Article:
The fight for freedom of speech
John Fox, founder of the Quakers, was imprisoned in Nottingham’s guildhall/town hall in Weekday Cross, for daring to challenge the vicar of St Mary’s.
Gerard Winstanley, leader of the Diggers (a group of radical Protestants), came to Nottinghamshire where there were plans to set up a Digger community.
After the Restoration of monarchy supporters of the Presbyterian system, which rejected a church led by the king, were ejected from churches including St Mary’s in Nottingham. Dissenters continued to worship in cellars to avoid arrest and prosecution.
Hundreds of copies of Thomas Paine’s Rights of Man, a radical book that advocated for basic rights such as liberty and resistance to oppression, were read in Nottingham town. This was met with attacks by mobs on buildings and people.
Nottingham-born Susannah Wright was imprisoned for blasphemy for selling publications by Richard Carlile, a radical thinker at the time. She later opened a bookshop on Goosegate selling free-thinking publications. The shop was repeatedly attacked, but she refused to close.
Operatives Libraries, a radical initiative, set up public houses across the city to provide a source of uncensored opinions to working people in Nottingham, including challenging views on religion, politics and science.
Emma Martin, a Social Missionary, came to speak in Nottingham but was banned from speaking at the Assembly Rooms. She spoke to thousands on the Market Square instead.
The Corporation barred Socialists from holding meetings in public houses in Nottingham and threatened to withdraw publicans’ licences who continued to host such meetings.
The fight for the right to vote
The Society for Constitutional Change, led by Rev. Walker of Nottingham’s High Pavement Presbyterian/Unitarian Church. called for an extension of the franchise.
Thousands read or heard the works of Thomas Paine which called for democracy. The Nottingham Corresponding Society was set up in 1797 to campaign for political reform and call for the vote for working men.
Hampden Clubs were established in most towns and villages across the Midlands and the North. They called for an extension to the franchise but were soon dominated by working people calling for votes for all men. Some even called for votes for all men and women.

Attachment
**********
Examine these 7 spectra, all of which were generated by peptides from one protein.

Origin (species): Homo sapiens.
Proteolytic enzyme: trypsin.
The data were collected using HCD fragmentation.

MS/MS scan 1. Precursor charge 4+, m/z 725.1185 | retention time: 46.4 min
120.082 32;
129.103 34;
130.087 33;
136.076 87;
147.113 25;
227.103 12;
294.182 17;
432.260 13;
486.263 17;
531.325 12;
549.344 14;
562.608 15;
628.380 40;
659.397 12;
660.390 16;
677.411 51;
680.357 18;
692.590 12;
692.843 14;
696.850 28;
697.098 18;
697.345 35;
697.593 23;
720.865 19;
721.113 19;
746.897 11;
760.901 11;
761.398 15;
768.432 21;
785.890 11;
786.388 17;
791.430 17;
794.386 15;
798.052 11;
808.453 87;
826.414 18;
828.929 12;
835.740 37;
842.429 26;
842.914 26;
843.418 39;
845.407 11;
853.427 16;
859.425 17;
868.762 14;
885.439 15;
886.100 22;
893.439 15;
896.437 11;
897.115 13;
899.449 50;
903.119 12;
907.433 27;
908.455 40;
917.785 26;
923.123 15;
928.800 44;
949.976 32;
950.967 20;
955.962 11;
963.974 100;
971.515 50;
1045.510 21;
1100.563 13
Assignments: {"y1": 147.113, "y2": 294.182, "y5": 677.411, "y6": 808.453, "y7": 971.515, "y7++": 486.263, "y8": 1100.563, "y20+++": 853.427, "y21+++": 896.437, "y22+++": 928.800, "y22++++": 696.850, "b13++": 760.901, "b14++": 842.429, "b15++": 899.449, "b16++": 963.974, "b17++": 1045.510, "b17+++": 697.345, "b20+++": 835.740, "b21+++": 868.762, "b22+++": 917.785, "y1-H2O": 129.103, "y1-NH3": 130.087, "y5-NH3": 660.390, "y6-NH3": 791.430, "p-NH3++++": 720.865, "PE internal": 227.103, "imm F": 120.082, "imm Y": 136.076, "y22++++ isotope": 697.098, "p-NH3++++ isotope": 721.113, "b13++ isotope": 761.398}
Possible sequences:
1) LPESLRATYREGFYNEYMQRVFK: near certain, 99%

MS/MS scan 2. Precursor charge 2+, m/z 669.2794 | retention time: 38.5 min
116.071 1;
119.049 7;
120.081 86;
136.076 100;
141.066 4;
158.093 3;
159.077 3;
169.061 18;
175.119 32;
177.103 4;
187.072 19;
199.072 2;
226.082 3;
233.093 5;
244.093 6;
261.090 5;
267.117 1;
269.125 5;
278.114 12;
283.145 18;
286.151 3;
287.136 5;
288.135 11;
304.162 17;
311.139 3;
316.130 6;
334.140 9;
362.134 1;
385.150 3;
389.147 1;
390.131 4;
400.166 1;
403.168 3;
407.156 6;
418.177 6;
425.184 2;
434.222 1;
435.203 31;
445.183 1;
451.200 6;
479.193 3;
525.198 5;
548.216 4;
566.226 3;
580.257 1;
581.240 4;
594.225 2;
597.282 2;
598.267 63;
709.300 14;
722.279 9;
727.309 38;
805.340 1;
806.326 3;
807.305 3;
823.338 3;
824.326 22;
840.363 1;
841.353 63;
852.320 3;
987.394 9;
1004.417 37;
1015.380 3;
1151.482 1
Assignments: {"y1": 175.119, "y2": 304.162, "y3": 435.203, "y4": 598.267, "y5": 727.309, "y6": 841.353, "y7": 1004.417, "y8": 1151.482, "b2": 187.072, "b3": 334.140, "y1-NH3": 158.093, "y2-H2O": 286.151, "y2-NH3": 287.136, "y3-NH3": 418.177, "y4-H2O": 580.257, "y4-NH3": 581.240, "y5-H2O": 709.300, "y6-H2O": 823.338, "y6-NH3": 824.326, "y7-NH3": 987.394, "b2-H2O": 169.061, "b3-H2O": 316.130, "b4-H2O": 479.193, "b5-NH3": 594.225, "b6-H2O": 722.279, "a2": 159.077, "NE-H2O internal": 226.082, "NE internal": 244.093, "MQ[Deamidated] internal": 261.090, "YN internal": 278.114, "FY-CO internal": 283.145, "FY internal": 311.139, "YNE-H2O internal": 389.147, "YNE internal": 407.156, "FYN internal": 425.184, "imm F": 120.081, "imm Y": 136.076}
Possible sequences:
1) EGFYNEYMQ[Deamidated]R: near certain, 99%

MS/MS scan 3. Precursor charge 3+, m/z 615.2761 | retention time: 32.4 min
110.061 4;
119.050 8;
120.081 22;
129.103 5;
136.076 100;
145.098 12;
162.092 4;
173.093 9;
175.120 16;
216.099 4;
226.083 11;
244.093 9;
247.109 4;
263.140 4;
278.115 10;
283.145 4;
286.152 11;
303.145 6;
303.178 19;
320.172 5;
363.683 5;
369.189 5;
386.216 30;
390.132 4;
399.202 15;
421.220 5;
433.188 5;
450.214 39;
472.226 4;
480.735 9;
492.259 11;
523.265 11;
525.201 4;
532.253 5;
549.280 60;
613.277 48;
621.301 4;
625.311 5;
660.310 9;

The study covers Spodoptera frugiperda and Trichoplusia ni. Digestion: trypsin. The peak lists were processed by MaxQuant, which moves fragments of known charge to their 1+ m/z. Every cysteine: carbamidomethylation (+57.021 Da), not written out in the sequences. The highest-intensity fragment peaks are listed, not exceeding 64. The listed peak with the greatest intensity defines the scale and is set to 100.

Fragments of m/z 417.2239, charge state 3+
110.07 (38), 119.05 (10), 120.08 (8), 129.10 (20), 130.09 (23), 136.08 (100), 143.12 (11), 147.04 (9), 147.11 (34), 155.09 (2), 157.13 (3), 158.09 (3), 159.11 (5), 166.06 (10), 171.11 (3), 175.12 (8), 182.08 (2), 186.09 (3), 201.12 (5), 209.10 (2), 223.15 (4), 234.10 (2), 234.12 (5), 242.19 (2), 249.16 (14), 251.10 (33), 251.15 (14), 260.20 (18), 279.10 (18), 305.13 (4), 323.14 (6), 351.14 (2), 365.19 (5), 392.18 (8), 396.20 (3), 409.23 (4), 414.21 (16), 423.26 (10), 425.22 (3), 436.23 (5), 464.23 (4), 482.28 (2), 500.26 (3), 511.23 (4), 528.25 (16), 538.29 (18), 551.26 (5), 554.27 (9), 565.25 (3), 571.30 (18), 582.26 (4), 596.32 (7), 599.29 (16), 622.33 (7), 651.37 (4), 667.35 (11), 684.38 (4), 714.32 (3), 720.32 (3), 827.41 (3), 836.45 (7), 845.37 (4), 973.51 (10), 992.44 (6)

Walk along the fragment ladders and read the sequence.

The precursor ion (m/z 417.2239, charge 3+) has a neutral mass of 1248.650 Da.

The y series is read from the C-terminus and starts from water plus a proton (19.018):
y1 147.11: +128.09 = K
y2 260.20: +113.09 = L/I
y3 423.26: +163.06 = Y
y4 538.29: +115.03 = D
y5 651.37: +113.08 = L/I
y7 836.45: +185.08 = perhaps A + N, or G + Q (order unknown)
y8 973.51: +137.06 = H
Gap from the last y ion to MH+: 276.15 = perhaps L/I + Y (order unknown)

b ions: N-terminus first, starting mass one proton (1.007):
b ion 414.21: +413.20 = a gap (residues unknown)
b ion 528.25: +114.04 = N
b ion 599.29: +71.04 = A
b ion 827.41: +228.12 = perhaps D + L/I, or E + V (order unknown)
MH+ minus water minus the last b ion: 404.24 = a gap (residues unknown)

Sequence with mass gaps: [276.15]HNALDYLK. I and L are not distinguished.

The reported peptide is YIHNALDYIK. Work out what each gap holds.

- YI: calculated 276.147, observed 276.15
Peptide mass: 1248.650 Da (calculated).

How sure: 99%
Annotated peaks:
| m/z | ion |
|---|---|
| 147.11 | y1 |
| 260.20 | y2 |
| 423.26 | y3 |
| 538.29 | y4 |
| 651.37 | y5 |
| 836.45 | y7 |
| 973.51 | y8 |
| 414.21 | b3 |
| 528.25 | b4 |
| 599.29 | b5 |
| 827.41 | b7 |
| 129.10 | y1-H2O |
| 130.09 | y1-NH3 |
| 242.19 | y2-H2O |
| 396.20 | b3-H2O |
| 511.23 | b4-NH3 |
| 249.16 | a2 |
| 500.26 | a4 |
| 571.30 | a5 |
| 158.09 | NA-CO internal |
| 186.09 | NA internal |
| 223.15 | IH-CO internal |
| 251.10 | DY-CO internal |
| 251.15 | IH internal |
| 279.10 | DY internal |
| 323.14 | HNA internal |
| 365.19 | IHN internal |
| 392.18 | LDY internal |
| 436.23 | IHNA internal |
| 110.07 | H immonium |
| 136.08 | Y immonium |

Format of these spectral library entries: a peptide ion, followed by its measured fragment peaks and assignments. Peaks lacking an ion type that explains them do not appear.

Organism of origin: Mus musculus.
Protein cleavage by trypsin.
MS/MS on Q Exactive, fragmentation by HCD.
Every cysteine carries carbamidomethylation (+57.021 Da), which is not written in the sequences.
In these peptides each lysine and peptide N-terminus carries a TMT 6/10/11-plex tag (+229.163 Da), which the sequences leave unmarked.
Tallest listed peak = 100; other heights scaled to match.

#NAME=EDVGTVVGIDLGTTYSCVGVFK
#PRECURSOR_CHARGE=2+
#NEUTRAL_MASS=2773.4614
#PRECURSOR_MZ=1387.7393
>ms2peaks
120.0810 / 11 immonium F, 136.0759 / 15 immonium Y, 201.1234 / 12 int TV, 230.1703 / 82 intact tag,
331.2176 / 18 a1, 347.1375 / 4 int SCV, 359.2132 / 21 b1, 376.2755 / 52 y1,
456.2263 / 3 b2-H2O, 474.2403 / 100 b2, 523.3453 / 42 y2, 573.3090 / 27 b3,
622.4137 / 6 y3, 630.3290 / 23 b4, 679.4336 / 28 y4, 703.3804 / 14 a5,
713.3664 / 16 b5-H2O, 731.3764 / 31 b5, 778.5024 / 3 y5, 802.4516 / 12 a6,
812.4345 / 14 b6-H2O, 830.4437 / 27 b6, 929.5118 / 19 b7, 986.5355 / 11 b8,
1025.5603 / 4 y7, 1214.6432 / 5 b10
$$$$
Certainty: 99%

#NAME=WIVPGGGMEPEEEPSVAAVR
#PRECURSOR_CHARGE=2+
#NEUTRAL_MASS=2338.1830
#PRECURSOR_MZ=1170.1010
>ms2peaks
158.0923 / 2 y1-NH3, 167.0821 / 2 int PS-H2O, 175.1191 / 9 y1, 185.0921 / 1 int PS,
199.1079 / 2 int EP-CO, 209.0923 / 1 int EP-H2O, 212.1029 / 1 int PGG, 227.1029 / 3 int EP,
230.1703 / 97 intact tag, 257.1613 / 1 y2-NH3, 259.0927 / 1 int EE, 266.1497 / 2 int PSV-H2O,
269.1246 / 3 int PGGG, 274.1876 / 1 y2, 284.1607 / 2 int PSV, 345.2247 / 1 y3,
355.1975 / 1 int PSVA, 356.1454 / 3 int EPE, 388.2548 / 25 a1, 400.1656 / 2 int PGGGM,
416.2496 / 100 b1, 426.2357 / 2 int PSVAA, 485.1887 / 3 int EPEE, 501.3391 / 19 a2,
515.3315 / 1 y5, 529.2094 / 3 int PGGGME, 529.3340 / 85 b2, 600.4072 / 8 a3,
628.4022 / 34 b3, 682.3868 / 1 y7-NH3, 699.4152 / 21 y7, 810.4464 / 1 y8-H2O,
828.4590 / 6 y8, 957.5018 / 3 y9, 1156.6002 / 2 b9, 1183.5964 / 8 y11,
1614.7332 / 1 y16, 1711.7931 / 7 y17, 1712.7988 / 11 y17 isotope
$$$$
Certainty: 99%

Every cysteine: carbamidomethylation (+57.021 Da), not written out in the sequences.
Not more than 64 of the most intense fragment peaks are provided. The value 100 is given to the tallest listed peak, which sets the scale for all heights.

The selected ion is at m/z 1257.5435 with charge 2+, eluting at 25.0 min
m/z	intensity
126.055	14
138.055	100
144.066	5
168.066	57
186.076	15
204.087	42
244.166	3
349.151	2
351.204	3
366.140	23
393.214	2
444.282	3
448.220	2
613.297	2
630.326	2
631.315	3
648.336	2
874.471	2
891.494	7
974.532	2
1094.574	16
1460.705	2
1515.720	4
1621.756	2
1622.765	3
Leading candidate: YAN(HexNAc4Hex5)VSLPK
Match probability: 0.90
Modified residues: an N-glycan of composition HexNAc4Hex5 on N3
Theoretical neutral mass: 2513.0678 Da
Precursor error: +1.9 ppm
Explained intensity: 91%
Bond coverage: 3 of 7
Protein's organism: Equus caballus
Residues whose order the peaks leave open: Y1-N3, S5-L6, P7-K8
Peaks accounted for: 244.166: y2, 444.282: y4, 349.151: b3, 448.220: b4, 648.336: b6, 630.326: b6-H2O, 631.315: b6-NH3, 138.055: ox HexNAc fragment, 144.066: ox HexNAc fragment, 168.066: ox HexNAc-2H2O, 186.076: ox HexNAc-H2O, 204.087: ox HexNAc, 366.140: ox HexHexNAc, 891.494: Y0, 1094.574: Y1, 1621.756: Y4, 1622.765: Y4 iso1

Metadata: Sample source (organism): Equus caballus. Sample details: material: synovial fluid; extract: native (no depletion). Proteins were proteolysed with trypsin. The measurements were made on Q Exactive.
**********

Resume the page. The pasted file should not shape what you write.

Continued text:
The Pentrich Rising, led by Nottingham knitter Jeremiah Brandreth, saw 300-400 working people march from Derbyshire to Nottingham to ‘bring down the tyrant government’. Most just wanted more bread, but many called for the vote. Government agent provocateurs helped squash the rising. Over 20 people were imprisoned, 14 were transported and 3 were executed.
Riots took place in Nottingham after the Reform Bill, which aimed to extend the franchise, was rejected by the House of Lords. The Castle, Colwick Hall and a Beeston mill were burnt down. Three people were hanged at Shire Hall.
The Chartists were active in calling for universal male suffrage. Nottingham elected a Chartist MP, Feargus O’Connor.
The call for universal suffrage was continued on by the Socialists including Nottingham’s Thomas Smith, leader of the International Working Men’s Association. The first Socialist candidate for Parliament was John Burns in 1885, who demanded universal suffrage.
1800s to 1928
The fight for the right of all women to vote continued until it was granted to women on the same terms as men in 1928. Women’s suffrage groups were active in Nottingham.
The fight for the right to organise
1770s to 1810s
Regular riots in the town over food prices and wage disputes.
The first cooperative society, the Blue Ball Club, was set up. Many cooperatives and friendly societies were established in local communities and were seen as an early form of trade unionism.
The Luddite movement began in Nottingham. Members attacked textile machinery as a way of protesting manufacturers who used machines over human labour. This resulted in trials and hangings at Shire Hall.
1800s to 1820s
Gravenor Henson, a knitter from Nottingham and early union leader, formed the Union Society of Framework Knitters and made several attempts to obtain regulation of his trade through threatening strike action.
Six labourers, known as the Tolpuddle Martyrs, were sentenced to transportation after founding a society and seeking to affiliate with the Grand National Consolidated Trade Union, an early attempt to form a national union confederation. Successful campaigns were held in Nottingham for their release and pardon.
The fight against discrimination
1950s and 1960s
Protests and campaigning took place in Nottingham, and around the UK, to fight against the colour bar in housing, employment and public spaces.
St Ann’s Riots: racially motivated riots erupted in Nottingham as white people turned on black residents following an incident where a black man and white women were seen together at a pub. Several men and women were injured.
Asian factory workers in Nottingham, Loughborough and Leicester went on strike over working conditions, wages and racial discrimination. Despite a lack of support from their respective trade unions, widespread support helped win the strikes